Richard Green, chief executive of the D&T Association, warns that the drop in the number of pupils taking design subjects could lead to design teaching being wiped out from many schools the UK.
He says, ‘Twenty-five years ago Britain became the first country in the world to enshrine Design And Technology in the National Curriculum.
‘Today, as booming economies in the Far East look to copy the model Britain pioneered, we face the very real prospect that Design and Technology could disappear entirely from many schools within the next five years.’
The Design & Technology Association says that this year there has been a 3 per cent fall in the number of students taking D&T at GCSE – more than 6000 fewer than last year.
The DTA says this drop is likely to be a reaction to the rise in single sciences and the promotion of languages and humanities as part of the Ebacc school ranking system.
Green says the drop ‘paints a dire picture for the subject, but the reality is likely to get far, far worse.’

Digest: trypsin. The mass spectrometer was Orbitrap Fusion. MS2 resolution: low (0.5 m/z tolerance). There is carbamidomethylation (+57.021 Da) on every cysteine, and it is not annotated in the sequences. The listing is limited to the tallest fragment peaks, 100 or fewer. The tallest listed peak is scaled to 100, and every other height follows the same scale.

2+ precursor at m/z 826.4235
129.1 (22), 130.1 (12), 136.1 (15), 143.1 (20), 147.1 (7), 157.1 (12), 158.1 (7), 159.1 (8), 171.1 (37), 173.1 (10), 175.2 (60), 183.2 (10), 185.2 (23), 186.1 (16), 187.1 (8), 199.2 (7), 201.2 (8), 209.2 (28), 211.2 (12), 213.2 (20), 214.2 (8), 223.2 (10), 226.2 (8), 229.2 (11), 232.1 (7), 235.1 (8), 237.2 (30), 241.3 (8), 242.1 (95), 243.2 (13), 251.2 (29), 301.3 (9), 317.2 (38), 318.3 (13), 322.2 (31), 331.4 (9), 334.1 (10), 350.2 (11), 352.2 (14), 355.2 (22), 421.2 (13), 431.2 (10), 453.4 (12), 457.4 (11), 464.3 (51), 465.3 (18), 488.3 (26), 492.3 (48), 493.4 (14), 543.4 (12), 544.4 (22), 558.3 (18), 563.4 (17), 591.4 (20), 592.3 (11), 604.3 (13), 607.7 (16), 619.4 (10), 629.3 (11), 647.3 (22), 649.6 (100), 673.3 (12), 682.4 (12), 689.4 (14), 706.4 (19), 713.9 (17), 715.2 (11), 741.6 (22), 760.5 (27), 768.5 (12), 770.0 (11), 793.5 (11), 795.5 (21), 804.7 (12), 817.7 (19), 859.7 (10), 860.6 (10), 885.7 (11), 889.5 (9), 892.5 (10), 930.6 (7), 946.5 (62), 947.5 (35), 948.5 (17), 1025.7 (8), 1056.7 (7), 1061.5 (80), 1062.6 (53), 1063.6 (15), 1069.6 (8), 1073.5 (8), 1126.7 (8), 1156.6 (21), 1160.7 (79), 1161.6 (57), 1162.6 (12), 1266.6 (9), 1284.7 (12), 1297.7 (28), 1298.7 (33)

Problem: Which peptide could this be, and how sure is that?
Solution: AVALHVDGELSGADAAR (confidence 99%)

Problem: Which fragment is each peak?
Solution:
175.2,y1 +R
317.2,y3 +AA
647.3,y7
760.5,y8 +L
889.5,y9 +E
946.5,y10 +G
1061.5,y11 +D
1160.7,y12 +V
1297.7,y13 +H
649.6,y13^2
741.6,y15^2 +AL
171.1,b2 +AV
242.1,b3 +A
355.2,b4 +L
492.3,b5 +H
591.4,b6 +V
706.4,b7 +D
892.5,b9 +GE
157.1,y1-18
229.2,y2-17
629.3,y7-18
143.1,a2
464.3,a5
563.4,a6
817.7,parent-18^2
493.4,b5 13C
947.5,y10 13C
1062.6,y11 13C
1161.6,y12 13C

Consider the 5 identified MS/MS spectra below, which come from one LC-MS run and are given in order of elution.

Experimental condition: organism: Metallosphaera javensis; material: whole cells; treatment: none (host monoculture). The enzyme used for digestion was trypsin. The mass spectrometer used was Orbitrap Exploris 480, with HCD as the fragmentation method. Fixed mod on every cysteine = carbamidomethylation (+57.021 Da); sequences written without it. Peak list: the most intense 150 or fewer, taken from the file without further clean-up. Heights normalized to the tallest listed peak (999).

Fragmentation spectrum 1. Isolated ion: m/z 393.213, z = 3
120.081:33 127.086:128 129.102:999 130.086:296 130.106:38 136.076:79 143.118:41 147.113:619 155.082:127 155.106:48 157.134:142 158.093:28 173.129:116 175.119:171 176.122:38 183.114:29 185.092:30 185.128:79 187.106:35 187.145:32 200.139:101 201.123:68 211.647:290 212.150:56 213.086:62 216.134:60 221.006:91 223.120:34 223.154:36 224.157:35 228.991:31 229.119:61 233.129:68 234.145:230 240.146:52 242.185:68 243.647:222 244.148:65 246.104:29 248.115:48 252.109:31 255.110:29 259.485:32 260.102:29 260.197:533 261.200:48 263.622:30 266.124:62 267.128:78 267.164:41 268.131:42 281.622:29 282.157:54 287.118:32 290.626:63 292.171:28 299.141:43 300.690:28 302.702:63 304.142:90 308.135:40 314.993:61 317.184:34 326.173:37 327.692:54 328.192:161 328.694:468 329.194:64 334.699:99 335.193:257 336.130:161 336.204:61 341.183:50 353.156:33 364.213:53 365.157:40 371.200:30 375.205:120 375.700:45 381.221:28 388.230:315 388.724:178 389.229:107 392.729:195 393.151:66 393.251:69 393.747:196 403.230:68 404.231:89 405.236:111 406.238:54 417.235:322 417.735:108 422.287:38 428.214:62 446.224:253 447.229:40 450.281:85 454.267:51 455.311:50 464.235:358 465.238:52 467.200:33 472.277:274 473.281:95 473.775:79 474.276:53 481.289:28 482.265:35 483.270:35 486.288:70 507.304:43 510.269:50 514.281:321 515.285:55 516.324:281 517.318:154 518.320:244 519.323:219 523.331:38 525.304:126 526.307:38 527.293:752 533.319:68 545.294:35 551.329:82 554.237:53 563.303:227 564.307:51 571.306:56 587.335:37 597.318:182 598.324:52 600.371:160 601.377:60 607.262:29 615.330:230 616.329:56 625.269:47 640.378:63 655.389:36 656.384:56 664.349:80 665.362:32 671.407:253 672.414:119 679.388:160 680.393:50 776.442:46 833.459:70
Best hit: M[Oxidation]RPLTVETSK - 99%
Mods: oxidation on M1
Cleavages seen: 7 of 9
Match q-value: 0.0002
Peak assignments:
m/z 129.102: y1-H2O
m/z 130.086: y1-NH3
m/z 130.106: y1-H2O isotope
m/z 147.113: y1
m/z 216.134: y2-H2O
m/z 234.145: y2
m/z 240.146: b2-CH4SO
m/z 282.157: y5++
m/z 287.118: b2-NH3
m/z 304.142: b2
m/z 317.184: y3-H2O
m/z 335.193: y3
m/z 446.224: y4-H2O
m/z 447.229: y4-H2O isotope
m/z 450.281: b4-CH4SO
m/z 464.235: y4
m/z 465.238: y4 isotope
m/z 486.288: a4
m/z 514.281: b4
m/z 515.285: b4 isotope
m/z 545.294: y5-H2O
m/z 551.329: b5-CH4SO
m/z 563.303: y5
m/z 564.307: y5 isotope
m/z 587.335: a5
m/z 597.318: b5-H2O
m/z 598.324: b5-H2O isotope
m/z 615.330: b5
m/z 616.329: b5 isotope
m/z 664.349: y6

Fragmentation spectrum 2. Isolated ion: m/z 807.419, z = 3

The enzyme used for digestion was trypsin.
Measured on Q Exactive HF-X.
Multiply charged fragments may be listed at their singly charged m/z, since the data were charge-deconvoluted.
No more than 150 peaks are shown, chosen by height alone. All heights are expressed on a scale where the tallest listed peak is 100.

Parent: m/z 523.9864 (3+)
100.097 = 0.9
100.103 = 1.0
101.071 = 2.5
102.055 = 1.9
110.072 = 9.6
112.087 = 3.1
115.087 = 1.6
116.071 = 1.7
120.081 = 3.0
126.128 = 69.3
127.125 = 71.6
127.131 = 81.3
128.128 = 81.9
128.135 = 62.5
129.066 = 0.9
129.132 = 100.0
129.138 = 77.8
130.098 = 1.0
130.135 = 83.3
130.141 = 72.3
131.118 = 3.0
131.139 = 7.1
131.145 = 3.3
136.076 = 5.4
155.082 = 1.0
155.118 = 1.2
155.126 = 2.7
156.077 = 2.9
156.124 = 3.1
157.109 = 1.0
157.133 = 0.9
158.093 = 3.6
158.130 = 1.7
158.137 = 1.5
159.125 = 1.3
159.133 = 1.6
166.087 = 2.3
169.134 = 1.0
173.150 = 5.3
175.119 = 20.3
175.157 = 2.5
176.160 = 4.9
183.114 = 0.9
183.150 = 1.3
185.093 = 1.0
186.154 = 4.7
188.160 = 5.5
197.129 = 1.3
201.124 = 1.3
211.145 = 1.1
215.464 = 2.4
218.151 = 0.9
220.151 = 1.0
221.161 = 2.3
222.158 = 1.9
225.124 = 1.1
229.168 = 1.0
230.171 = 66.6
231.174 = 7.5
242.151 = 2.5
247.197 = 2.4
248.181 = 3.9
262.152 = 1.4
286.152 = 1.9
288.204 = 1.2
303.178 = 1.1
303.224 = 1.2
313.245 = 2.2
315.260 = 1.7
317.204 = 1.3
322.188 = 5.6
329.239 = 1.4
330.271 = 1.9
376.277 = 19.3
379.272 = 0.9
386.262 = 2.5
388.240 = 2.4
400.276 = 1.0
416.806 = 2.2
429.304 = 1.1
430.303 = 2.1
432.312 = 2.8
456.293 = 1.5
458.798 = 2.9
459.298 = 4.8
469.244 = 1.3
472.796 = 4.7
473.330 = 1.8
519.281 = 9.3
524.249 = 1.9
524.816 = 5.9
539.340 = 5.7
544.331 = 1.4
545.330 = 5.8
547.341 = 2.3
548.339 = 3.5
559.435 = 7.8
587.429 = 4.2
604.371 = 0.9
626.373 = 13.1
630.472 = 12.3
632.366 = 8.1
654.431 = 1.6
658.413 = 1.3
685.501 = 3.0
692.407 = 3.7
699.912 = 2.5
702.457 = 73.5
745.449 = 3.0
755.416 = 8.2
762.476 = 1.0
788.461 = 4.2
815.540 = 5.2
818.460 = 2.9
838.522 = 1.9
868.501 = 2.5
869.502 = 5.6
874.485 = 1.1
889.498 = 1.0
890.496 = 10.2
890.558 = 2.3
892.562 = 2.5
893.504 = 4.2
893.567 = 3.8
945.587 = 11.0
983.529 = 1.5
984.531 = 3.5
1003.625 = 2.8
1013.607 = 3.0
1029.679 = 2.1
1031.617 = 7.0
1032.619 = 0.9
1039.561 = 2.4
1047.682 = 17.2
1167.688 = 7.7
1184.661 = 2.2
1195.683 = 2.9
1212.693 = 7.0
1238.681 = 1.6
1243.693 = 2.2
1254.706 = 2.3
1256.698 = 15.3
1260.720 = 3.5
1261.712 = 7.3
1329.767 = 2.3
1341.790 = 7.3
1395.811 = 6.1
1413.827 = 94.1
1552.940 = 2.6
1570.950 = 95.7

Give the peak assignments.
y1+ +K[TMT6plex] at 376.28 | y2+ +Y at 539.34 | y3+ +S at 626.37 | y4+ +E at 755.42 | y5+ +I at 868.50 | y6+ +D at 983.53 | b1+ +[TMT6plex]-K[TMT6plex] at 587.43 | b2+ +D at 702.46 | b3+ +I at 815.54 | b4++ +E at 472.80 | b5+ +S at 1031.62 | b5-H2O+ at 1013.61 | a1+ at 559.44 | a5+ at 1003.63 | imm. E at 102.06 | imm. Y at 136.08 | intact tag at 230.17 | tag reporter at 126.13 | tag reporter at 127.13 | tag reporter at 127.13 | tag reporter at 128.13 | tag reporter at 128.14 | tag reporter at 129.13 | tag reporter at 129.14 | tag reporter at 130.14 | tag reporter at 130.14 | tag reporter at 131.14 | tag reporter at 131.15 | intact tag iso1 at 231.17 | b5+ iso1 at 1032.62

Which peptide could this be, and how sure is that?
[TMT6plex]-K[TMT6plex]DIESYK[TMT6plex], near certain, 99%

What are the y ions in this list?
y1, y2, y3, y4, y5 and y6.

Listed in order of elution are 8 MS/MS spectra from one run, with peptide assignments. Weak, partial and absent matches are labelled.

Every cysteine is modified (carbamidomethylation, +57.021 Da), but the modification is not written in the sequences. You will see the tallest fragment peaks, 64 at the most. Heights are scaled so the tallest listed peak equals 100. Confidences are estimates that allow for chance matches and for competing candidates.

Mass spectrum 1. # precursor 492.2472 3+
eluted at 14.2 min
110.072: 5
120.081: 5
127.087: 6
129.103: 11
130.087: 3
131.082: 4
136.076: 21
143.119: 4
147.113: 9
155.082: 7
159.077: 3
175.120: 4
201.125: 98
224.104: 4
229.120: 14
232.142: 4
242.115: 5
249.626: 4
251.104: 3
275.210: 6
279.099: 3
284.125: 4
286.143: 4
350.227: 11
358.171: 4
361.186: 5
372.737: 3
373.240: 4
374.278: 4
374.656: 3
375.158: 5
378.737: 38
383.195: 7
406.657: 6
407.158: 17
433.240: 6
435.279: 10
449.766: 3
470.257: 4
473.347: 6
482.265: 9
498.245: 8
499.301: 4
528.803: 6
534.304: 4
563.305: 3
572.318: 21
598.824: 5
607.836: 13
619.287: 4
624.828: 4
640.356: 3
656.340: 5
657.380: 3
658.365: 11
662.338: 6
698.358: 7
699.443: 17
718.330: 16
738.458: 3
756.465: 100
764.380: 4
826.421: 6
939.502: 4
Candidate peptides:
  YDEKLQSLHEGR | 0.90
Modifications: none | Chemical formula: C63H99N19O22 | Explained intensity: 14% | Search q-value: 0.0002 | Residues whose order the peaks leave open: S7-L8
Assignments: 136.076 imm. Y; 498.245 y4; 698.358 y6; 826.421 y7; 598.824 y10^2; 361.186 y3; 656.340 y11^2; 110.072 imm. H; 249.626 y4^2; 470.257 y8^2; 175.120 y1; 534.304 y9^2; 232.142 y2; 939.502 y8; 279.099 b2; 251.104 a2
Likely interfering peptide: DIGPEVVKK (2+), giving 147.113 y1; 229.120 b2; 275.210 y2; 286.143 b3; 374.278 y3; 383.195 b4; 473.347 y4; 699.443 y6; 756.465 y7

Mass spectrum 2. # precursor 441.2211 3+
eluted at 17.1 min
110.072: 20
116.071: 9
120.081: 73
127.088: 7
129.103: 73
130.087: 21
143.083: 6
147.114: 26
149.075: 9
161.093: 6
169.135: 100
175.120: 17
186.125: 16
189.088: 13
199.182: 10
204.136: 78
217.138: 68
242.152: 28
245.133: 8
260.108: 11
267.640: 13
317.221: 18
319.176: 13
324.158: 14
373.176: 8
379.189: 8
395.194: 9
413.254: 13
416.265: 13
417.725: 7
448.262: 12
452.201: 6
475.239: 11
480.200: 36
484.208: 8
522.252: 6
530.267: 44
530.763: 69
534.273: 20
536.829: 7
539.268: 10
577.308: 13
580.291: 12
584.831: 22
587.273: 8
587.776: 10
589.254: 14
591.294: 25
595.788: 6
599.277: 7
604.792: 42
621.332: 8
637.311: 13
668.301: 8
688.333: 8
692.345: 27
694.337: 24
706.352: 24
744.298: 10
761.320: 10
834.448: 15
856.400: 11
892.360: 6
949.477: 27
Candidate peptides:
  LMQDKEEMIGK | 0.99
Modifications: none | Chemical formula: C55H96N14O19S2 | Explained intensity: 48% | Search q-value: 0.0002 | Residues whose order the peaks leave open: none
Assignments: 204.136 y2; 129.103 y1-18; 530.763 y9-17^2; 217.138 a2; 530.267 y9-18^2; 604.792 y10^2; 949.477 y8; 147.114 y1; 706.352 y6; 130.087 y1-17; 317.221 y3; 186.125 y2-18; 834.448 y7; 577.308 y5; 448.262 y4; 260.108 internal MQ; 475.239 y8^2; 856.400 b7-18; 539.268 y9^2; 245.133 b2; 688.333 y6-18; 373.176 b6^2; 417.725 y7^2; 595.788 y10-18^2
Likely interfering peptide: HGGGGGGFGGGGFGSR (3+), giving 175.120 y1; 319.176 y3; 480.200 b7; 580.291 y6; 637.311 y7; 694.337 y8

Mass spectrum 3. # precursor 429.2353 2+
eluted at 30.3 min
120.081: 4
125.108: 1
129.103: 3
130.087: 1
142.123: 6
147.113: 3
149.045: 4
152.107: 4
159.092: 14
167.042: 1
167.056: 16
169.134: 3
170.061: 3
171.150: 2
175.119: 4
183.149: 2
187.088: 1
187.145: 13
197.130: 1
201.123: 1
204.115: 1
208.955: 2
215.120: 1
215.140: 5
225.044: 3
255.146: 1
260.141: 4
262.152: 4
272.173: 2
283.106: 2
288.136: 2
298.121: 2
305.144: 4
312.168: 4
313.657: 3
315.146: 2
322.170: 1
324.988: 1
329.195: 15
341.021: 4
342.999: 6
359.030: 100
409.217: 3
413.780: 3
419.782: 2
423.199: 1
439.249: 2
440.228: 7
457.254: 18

Green adds, ‘The English Baccalaureate (EBacc), which schools are now judged on, marginalises creative and practical subjects in favour of a very narrow set of academic measures.
‘UK creative industries contribute over £71 billion to the UK economy, but the constraints EBacc places on schools is squeezing the life out of the very subjects upon which Britain’s future as a global creative powerhouse is built.’
The reduction in the number of GCSE D&T candidates follows a drop in the number of students taking D&T A-Levels.
The D&T Association says that just over 13,500 students took specialist D&T A-Level this year, a fall of more than 25 per cent from 2006.